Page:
Corrected on 30 June 2009 at 7.50pm
SHAH ALAM, 23 June 2009: The non-Muslim family members of Mohan Singh a/l Janot Singh cannot be a party to the dispute over his body as the core issue of his religious status at the time of death can only be determined by the Syariah Court, the High Court here heard.
Lawyer for the Selangor Islamic Council (Mais), (corrected) Hanif Khatri Abdulla, said only “in the event” that the Syariah Court determines Mohan as non-Muslim at death, would his family members have lawful claim over his body.
“The argument of the applicants that they cannot be made a party in the Syariah Court is a non-starter … the applicants do not have locus to be a lawful party on this issue,” Hanif said in his submissions to the court which began hearing arguments on jurisdiction on Friday, 19 June. The court will also continue hearing submissions tomorrow.
Hanif’s submission was adopted in total by the federal government and the Selangor government which are also respondents in the judicial review filed by Mohan’s family, who are all Sikh.
The federal government is represented by senior federal counsel Shamsul Bolhassan and the Selangor government by deputy state legal adviser Md Azhari Abu Hanit.
Mohan’s body is still being held at the Sungai Buloh Hospital mortuary. His family has filed for a judicial review on the hospital’s refusal to release his body to them for burial. The case is being heard by judge Rosnaini Saub.
Besides Mais, and the federal and Selangor governments, Mohan’s family have also named as respondents, the Health Ministry director-general, the Sungai Buloh Hospital director-general, and the Malaysian Consultative Council for Buddhism, Christianity, Hinduism, Sikhism and Taoism.
Film director Mohan, who died of a heart attack on 25 May, had allegedly converted to Islam on 11 Aug 1992.
Mais obtained an order from the Syariah Court on 4 June stating that Mohan was a Muslim at death and that the hospital was to hand over his body to Mais for Muslim burial rites to be carried out.
However, the hospital did not do so as the family obtained a High Court order restraining the release of the body until the judicial review was settled.
The family is disputing the claim that Mohan was a Muslim as he had never informed them of his conversion, he had married a non-Muslim woman, and had continued to perform Sikh rites after his alleged conversion.
Hanif said the existence of Mohan’s conversion certificate was conclusive proof that he was Muslim. The lawyer was replying to claims by Mohan’s counsel last Friday that the certificate produced for the family was photocopied and illegible.
“It does not matter how or where this certificate was found. It does not matter whether the applicants had knowledge of the conversion or not. What matters is that this certificate exists,” Hanif said.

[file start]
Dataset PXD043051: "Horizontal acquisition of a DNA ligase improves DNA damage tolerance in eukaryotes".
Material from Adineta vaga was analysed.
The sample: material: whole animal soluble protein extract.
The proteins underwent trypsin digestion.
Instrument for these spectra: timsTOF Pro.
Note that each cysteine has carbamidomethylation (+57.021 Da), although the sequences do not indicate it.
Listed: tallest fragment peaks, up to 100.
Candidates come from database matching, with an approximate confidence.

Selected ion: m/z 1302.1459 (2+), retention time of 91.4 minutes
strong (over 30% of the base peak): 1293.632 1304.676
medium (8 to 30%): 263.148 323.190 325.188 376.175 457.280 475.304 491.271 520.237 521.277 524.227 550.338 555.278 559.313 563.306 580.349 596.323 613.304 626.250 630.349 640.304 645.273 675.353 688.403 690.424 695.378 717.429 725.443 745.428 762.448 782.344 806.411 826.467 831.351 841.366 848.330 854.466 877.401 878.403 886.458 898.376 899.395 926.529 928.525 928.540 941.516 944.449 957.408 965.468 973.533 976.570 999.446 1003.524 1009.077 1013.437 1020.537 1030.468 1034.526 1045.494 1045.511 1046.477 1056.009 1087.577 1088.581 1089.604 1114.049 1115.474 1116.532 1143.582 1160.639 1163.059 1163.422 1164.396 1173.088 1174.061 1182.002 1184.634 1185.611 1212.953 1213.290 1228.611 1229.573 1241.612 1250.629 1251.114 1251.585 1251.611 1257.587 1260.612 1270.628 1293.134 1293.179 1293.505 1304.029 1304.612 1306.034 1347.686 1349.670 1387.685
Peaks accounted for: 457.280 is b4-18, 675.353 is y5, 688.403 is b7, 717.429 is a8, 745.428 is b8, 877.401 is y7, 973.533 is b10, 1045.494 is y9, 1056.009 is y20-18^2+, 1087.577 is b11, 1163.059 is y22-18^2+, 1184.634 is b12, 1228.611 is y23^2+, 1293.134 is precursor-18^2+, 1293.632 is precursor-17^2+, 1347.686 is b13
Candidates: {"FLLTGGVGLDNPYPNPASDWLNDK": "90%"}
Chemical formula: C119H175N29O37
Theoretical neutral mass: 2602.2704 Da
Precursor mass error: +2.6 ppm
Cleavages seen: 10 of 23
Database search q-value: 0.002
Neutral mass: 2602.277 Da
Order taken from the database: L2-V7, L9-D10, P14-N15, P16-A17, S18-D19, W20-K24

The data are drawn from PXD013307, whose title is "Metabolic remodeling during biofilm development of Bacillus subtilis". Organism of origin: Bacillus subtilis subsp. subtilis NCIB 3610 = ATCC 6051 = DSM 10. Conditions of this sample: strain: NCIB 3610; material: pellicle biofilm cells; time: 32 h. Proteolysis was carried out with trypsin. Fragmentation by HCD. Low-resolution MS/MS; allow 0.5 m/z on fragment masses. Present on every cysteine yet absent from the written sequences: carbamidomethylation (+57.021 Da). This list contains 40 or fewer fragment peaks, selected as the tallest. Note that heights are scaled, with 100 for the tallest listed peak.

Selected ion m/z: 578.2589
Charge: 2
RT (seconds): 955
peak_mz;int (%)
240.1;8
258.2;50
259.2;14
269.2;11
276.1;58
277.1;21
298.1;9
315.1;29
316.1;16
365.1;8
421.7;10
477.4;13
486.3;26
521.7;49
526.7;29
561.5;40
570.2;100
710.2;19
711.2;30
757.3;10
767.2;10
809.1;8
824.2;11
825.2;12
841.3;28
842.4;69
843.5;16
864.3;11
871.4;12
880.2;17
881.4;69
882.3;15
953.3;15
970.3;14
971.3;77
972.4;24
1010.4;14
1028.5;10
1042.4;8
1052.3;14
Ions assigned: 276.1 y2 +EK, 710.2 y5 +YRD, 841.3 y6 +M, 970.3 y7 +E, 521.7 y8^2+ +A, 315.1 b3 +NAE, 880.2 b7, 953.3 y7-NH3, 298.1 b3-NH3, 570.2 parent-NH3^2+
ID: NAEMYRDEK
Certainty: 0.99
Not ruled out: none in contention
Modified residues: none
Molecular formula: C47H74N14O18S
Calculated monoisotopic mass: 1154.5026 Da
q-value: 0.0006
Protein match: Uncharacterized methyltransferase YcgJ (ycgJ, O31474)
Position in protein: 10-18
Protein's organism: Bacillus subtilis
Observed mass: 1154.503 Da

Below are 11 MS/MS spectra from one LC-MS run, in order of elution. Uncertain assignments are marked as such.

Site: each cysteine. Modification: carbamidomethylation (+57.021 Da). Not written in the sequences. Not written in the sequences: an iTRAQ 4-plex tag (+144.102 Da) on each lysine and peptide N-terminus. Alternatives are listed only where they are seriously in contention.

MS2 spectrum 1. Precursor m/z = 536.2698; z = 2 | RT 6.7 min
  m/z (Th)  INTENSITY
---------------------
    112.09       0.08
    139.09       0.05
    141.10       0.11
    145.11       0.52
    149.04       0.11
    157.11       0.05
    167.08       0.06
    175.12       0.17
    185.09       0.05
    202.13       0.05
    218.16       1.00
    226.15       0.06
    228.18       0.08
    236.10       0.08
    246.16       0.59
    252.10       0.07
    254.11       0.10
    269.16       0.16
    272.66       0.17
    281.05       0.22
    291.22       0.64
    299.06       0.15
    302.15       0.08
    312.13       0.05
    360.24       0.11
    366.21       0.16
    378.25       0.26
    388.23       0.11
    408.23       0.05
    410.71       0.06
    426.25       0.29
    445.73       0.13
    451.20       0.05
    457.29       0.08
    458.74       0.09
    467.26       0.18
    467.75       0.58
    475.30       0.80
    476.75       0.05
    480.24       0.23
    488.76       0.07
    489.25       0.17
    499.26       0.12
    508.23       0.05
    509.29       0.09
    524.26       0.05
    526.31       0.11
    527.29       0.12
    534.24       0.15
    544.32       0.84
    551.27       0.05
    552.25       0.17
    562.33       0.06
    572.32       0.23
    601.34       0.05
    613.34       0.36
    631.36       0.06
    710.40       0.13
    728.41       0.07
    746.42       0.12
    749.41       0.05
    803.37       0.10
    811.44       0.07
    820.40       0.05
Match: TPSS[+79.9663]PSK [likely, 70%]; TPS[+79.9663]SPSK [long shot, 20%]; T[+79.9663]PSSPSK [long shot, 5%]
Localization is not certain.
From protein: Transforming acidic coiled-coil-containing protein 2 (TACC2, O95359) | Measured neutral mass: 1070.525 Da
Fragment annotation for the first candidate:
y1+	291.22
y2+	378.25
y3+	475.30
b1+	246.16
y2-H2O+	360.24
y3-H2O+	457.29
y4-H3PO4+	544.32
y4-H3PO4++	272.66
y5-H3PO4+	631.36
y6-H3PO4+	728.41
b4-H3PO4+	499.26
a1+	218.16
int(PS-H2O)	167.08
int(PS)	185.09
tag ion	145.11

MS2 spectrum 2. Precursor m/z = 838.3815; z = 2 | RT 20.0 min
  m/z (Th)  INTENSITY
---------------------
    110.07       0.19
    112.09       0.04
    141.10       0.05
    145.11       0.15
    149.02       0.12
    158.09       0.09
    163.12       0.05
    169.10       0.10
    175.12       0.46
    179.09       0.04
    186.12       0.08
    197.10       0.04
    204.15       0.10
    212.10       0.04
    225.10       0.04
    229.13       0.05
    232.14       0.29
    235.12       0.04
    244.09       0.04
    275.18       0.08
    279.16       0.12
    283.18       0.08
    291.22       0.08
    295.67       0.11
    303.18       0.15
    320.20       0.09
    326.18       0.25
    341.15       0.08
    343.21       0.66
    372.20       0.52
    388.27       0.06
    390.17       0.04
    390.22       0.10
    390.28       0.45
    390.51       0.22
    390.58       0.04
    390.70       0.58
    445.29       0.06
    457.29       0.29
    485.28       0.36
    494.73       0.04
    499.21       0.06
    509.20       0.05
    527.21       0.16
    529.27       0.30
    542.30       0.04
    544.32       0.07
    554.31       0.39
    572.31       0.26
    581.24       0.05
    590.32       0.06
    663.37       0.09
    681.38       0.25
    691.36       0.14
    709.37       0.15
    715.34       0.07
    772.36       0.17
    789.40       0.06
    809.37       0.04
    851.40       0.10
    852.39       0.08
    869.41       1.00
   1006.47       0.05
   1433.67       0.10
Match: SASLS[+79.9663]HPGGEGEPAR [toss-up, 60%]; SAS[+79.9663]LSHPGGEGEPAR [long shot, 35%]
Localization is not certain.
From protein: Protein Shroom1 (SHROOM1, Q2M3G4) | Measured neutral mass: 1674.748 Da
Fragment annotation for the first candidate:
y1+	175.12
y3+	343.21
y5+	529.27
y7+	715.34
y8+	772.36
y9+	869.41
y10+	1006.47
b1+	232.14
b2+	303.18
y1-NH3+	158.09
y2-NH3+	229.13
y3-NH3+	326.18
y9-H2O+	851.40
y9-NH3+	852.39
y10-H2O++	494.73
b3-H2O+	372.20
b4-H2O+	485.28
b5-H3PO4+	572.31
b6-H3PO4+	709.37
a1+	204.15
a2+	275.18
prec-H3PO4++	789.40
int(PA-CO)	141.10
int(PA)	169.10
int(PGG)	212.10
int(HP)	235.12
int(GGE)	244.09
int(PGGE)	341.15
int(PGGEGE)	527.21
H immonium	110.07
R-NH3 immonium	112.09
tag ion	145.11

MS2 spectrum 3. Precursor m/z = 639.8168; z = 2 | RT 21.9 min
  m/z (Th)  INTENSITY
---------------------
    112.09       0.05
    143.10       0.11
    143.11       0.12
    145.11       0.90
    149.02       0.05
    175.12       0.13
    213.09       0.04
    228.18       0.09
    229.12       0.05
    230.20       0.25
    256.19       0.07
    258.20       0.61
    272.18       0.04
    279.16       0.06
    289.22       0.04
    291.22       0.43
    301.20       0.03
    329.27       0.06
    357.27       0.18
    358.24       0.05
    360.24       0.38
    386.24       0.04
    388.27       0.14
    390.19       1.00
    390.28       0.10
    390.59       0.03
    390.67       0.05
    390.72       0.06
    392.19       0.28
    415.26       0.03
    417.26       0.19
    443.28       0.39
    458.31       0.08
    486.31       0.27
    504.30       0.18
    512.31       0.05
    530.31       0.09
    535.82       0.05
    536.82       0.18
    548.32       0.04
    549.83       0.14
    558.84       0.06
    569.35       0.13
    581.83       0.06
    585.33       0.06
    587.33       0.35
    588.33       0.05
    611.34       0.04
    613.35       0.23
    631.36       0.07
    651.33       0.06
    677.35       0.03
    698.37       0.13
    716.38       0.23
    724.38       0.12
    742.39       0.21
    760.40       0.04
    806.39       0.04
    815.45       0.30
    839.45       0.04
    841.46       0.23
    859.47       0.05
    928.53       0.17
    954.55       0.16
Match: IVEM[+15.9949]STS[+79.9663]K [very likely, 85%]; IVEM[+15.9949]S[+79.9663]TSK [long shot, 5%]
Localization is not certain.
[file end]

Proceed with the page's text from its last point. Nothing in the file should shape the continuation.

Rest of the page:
As such, he said Mais must be allowed to perform its powers and responsibilities as the authority in charge of Islamic matters in Selangor. “Mais has the duty to determine the religious status at time of death.”
He said it followed that Mais was the “only party which will be involved in the determination of this issue before the Syariah Court.”
“The immediate non-Muslim members [of the family] would not by any stretch of imagination be a relevant party on the issue of that determination,” Hanif said.
He gave the court a hypothetical analogy — a Buddhist who converted to Christianity to marry his Christian spouse, and later died, would be buried according to Christian rites. But the Buddhist parents of the converted spouse would have no grounds to challenge the living spouse for the body.
Rebutting the use of recent court decisions by Mohan’s lawyers that the case ought to be heard in the civil court, Hanif said Latifah Mat Zin vs Rosmawati Shariban & Anor was not a case about religious status but about inheritance according to Islamic principles.
Mohan’s lawyers Rajesh Kumar and K Shanmuga had cited the Federal Court’s ruling in this case that all parties to a dispute must be Muslim in order for the Syariah Court to have jurisdiction over a matter.
Hanif said: “The first criterion is to see whether the subject matter is vested within the jurisdiction of the Syariah Court. Only then, the second criteria would be to determine legally who is/are the party/parties to the subject matter.”
He said the Latifah Mat Zin case did not specifically address jurisdiction of the civil court over the matter of religious status.
Hanif also rebutted another case cited by Mohan’s lawyers, that of Dato Kadar Shah Tun Sulaiman v Datin Fauziah Haron, in which the High Court said that the proceedings of the High Courts of Malaya, and of Sabah and Sarawak, should take precedence over the Syariah Court when there is competing jurisdiction.
Mohan’s lawyers K Shanmuga (left) and Rajesh Kumar
Hanif cited the Federal Court decision in Subashini Rajasingam v Saravanan Thangatoray & Other Appeals last year, where it was ruled that the Syariah Court was separate and independent of the civil court, and was equal in standing under the Federal Constitution.
Hanif also said Mohan’s lawyers had misconstrued Islamic principles on the various types of evidence, and said similar principles differentiating evidence existed in civil law for minors and female complainants in sexual cases.
He said testimony by these persons were subject to corroboration.
“Are we to say that the civil courts are being discriminatory against minors or the female gender? Can the minors and/or female gender claim that the civil court has no jurisdiction over them?” Hanif said.
Last Friday, Mohan’s lawyers said non-Muslims appearing in the Syariah Court would not get a fair hearing as their evidence would be considered less credible than that of a Muslim’s according to the various Islamic categories of witness.